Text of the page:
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Touch-a-Truck: A Tactile Introduction to the Public Service

The views expressed are those of the author and do not necessarily reflect the views of ASPA as an organization.

By Benjamin Deitchman
April 27, 2018

A siren blares as a convergence of first responders’ vehicles remains positioned in a crowded parking lot. Scores of children are shrieking… but with delight.  A touch-a-truck event comes to town and, although they may not yet realize the education at hand, toddlers, preschoolers and the next generation of American society are learning about the roles and responsibilities of their government sector. As a parent to a transportation-loving two-year-old, there are few better activities than one that allows my son to climb aboard a tow truck and school bus, to pretend to drive a fire truck and to sit in ambulance without needing medical assistance. Touch-a-trucks are exactly as they sound: occasions bringing enrichment to children through this first-hand experience of the magnitude and power of this technology. The trucks are adult vehicles temporarily repurposed as a playground for the youthful imaginations of the little climbers and pretend drivers.

Touch-a-truck activities also offer a model of how government can and does serve the citizenry. Popular culture presents to children an idealized version of the work of police officers, firefighters and other critical street level bureaucrats. Board books and picture books do not depict the challenges of violence, power and biases in interactions amongst citizens and public servants. Often in these stories a friendly animal will assist with extinguishing a fire and police devote a sizeable portion of their day to locating lost goods, people or pets. In a small but significant adventure touch-a-truck allows children to place this fiction in a still sanitized reality.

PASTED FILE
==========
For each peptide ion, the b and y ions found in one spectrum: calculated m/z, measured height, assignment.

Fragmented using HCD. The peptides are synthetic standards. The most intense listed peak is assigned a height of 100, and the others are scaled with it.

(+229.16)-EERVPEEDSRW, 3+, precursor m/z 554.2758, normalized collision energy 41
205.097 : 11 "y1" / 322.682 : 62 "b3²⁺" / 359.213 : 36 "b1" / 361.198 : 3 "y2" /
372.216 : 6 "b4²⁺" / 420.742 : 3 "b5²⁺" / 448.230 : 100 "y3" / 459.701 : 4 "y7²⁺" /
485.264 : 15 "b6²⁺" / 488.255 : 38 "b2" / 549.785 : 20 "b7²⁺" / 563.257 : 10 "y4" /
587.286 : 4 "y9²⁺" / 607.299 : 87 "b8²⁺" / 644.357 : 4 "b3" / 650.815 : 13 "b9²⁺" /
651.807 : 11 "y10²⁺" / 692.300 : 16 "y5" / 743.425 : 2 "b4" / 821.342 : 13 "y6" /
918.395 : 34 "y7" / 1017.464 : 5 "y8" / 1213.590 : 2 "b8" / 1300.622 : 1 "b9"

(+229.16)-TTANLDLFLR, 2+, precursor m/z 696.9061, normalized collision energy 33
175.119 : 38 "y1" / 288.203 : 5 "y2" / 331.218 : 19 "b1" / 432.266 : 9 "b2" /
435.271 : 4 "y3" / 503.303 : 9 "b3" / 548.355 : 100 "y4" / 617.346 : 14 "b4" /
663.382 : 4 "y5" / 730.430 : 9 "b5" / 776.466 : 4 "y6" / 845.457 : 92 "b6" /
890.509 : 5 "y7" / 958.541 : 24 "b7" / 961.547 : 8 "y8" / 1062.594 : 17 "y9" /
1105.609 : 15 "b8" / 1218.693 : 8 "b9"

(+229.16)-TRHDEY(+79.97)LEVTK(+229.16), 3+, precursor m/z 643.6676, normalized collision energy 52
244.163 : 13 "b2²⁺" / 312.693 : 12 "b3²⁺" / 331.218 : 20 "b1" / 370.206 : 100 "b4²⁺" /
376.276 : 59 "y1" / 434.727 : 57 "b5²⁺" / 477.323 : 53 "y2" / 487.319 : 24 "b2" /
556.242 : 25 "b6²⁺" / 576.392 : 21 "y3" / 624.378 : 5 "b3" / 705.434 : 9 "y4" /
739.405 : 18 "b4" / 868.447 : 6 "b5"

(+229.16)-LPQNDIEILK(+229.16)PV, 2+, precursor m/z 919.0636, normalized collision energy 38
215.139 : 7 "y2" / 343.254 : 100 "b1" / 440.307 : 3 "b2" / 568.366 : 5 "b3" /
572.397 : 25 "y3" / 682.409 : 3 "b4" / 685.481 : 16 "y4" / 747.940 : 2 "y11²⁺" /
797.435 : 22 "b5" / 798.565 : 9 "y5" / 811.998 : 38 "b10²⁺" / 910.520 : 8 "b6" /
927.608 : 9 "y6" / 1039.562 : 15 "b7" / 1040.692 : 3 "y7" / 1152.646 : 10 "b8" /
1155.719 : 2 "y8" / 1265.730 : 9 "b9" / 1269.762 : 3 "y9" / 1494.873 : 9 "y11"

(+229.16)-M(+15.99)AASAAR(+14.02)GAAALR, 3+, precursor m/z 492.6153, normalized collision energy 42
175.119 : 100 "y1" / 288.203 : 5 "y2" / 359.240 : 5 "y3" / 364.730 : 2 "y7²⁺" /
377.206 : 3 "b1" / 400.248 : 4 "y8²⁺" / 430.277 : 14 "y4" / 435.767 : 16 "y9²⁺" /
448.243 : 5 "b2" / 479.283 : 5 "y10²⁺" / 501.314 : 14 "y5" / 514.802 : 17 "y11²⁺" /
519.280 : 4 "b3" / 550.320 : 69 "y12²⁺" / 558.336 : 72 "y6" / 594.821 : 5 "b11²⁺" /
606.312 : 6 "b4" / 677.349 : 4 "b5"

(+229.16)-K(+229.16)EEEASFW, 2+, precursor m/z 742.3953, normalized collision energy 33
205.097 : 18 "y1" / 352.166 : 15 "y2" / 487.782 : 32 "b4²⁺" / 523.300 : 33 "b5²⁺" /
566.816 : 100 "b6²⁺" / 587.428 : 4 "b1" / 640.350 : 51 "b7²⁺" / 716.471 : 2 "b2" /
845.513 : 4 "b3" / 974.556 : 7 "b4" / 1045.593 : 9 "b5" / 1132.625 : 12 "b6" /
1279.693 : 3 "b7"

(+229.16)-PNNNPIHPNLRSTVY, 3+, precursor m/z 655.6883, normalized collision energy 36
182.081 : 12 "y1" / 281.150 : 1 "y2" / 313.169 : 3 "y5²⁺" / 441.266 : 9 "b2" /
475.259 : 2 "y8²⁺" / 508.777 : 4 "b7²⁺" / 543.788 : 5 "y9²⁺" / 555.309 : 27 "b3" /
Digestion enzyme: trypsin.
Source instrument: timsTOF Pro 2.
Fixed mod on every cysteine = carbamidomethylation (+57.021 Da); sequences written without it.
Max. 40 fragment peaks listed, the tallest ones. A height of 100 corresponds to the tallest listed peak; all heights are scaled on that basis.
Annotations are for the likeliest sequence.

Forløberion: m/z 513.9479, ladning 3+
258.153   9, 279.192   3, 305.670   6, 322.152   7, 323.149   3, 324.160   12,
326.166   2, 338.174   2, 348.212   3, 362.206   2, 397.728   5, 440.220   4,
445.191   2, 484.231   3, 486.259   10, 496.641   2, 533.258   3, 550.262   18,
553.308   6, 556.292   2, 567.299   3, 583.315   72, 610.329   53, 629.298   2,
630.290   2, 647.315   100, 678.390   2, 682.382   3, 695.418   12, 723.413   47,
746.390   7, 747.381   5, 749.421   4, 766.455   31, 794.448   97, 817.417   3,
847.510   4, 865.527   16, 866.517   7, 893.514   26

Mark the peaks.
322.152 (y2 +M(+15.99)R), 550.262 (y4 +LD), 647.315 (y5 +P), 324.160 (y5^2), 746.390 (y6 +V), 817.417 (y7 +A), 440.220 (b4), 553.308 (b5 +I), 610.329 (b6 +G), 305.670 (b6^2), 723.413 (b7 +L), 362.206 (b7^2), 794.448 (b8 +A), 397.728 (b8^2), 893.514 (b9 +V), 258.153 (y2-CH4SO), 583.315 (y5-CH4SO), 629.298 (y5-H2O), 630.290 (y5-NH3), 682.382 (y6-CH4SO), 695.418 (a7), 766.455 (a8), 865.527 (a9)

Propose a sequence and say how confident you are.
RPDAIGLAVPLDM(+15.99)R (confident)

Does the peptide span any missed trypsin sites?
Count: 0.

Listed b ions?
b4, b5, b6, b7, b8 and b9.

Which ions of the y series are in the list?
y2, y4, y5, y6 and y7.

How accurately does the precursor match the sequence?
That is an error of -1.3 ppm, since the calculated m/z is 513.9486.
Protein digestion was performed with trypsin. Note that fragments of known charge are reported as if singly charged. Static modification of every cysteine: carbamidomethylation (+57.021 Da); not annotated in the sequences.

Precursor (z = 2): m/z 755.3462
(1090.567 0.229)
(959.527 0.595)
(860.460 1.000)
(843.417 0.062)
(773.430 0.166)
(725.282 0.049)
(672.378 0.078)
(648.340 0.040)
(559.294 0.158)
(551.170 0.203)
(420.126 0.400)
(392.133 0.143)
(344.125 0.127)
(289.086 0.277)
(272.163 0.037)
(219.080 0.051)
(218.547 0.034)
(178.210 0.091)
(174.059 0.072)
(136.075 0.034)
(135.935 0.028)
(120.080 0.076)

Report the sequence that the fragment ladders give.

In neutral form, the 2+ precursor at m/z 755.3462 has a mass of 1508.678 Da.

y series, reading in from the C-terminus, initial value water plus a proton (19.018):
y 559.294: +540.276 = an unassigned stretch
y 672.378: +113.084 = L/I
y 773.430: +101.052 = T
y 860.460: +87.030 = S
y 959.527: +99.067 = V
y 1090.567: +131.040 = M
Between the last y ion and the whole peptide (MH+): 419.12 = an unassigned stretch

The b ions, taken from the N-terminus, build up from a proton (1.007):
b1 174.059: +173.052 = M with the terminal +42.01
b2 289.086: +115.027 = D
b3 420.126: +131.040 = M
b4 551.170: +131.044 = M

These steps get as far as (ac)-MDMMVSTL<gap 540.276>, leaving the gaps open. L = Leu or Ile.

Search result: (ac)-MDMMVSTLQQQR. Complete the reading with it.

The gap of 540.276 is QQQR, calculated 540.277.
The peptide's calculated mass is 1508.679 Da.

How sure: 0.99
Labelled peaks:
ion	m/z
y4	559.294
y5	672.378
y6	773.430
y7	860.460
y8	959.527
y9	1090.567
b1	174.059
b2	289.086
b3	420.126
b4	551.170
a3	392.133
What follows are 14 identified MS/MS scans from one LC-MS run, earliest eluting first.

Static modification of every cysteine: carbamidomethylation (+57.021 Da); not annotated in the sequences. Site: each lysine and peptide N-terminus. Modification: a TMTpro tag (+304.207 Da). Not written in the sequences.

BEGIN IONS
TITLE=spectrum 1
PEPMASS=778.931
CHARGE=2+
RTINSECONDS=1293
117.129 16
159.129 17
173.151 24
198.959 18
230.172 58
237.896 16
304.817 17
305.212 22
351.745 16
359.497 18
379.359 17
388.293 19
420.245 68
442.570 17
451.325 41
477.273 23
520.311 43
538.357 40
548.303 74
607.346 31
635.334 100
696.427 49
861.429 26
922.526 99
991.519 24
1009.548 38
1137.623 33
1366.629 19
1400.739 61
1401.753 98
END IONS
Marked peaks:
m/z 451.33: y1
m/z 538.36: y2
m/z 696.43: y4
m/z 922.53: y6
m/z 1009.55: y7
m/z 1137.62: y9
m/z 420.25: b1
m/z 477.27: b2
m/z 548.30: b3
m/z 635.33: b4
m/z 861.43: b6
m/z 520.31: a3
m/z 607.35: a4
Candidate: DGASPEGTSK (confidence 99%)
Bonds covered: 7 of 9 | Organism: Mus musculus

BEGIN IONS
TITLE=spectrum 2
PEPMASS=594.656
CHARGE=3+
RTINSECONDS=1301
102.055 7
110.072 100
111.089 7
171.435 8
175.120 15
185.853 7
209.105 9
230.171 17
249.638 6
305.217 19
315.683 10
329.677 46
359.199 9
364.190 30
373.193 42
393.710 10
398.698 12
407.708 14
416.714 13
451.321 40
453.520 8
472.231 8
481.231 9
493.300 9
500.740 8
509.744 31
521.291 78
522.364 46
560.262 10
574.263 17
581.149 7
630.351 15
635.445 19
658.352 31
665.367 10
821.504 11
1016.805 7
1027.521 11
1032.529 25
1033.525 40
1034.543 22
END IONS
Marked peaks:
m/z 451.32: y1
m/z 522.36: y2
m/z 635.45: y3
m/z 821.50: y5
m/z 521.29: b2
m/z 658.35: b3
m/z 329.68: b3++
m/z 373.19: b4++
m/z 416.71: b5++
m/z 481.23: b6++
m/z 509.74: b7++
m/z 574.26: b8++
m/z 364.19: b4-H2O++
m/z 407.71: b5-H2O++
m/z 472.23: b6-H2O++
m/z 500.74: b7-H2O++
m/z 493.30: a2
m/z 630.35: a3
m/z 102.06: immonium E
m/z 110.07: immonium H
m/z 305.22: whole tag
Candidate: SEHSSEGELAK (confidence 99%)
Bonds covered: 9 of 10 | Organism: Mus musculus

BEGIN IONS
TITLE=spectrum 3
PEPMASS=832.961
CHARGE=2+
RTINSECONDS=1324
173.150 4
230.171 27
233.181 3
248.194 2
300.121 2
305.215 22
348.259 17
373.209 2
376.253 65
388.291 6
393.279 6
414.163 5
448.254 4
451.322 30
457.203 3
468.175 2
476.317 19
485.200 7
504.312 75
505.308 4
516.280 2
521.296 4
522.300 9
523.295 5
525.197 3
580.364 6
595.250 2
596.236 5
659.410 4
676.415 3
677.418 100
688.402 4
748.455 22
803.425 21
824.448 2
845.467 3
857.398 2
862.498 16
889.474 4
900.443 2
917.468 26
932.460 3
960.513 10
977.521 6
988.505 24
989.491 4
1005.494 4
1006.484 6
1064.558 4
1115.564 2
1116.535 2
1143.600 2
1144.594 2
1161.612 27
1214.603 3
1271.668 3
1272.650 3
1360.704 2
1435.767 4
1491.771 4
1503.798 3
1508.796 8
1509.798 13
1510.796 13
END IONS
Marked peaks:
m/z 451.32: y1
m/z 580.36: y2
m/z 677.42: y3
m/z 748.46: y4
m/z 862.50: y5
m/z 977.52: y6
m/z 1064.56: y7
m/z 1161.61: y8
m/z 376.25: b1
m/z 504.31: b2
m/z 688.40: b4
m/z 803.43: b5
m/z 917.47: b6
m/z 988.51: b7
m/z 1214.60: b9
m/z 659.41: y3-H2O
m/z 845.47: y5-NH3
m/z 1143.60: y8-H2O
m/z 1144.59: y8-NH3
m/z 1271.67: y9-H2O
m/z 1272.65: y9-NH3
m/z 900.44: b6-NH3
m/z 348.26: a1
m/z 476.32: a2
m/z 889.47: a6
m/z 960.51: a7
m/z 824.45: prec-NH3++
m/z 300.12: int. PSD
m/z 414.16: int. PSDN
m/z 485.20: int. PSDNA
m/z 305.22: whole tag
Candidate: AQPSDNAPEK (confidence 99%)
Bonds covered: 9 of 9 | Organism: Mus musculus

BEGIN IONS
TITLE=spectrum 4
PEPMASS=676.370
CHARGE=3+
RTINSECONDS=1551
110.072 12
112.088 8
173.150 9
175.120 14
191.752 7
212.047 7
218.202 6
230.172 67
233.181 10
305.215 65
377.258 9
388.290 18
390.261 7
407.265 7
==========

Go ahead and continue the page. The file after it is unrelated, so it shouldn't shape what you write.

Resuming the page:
Touch-a-truck can be a first interaction with a city, state or federal official in his or her capacity. The concept of laws and governments as instruments of our society’s collective oversight and support is too abstract and unnecessary for small children to understand.  On the other hand, it is never too early for kids to learn that there are people who work every day on their behalf to support the well-being of individuals, neighbors, and beyond. To meet these public servants is to connect with the community, and those who maintain societal safety and norms, on a personal level.